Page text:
Artists singing in the metro are in direct contact with their audiences. When in a concert hall you get to feel the physical presence of the crowd, subway artists get to feel the very personal reactions of audiences right away. Acoustics and lights are bad, and you never know what to expect from the people that walk by. David experienced this bad side of singing in the metro when he started. “I just got my pass to play in the metro. I was quite happy with what I was doing and thought “That’s good. I’m going to do one more song”. The one that I really pushed a lot of energy into. And for one song there was a person giving ten euros and another five euros in three minutes. I was like ‘ok, that was great. That was a really good decision to end like that’. Then, this really drunk, crazy-looking man comes up and I thought ‘oh, this doesn’t look good’. He just picked up the ten euros and the five euros. I was like ‘no… Don’t do that, please’ but he took a knife out of his pocket. So, I said ‘Take it. Take it. My life is not worth fifteen euros’”.
Most musicians are so blinded by the myth of ‘making it through the subway’, that they don’t really care about this issue nor the financial one.
Singing in the metro is not supposed to be a money maker full-time job. Betting on it to make a living is not for everyone. For now, this is the path David has chosen and he is lucky: “I can pay my rent. I can go out and have a few drinks with friends. It means certain sacrifices to be a singer. You don’t eat too often in a restaurant, watch movies at home instead of going out to the cinema, but I wouldn’t say there’re huge sacrifices at the same time. You have to lay out the benefits as well. I can make a living out of my passion but it wouldn’t be a living that everybody might like.” For the Irish young man, Paris is magic. The paved streets, the smell of croissants in the morning, the Eiffel Tower, everything is gathered to make it a dreamy place.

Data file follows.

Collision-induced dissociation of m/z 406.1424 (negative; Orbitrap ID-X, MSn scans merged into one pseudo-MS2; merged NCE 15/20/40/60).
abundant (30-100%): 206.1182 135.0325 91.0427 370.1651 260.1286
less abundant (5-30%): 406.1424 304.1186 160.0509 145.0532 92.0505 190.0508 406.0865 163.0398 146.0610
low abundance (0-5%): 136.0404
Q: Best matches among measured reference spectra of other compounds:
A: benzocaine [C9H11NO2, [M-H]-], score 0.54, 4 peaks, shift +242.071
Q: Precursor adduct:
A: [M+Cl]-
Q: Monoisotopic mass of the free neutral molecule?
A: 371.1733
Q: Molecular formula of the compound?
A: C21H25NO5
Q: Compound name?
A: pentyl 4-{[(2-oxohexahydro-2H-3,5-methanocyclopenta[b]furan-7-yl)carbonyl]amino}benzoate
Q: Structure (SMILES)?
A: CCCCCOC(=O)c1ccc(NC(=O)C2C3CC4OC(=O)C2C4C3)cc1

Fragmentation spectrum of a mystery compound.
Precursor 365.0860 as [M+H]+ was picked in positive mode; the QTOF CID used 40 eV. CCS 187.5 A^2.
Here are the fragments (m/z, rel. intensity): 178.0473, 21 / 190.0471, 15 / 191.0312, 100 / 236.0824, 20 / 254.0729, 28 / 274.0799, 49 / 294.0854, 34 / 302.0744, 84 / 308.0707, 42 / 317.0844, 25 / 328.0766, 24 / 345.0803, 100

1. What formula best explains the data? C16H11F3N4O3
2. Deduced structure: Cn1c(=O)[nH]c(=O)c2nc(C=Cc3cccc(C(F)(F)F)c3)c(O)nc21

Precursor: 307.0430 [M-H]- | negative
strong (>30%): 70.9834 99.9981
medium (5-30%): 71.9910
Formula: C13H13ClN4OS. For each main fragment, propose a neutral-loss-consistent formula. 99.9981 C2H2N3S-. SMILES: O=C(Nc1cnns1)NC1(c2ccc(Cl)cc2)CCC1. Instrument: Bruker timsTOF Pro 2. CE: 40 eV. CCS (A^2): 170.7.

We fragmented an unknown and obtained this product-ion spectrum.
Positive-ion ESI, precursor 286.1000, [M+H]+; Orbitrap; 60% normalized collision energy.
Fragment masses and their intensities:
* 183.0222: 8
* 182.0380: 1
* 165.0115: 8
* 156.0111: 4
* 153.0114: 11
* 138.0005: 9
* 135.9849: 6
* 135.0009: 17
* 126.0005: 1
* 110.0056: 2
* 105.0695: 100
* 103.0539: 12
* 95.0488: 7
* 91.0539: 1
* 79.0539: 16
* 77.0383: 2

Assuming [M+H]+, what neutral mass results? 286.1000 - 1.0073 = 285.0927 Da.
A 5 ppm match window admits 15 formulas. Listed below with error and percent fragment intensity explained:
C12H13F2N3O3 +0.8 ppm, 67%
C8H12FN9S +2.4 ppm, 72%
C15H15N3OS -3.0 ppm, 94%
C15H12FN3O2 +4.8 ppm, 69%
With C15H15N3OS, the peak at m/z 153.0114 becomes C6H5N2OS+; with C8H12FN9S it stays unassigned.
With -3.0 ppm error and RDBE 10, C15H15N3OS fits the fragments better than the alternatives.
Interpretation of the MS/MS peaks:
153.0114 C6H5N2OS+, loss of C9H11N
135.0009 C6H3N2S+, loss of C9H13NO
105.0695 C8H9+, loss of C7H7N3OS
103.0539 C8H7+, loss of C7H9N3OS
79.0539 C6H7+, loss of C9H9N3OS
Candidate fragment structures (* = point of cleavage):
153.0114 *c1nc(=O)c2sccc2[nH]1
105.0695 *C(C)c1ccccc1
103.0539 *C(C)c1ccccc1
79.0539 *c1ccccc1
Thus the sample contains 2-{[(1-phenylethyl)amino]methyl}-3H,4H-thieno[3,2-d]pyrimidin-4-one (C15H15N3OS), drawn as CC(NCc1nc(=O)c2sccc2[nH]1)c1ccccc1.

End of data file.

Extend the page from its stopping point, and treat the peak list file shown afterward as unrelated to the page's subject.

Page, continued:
But is it really the right place to become an artist? Besides the great musical opportunities, accommodation is expensive and success hard to reach. However, more and more musicians are seeing the French capital and its subway as a one-way ticket to stardom. Live performances underneath the capital are not ready to end.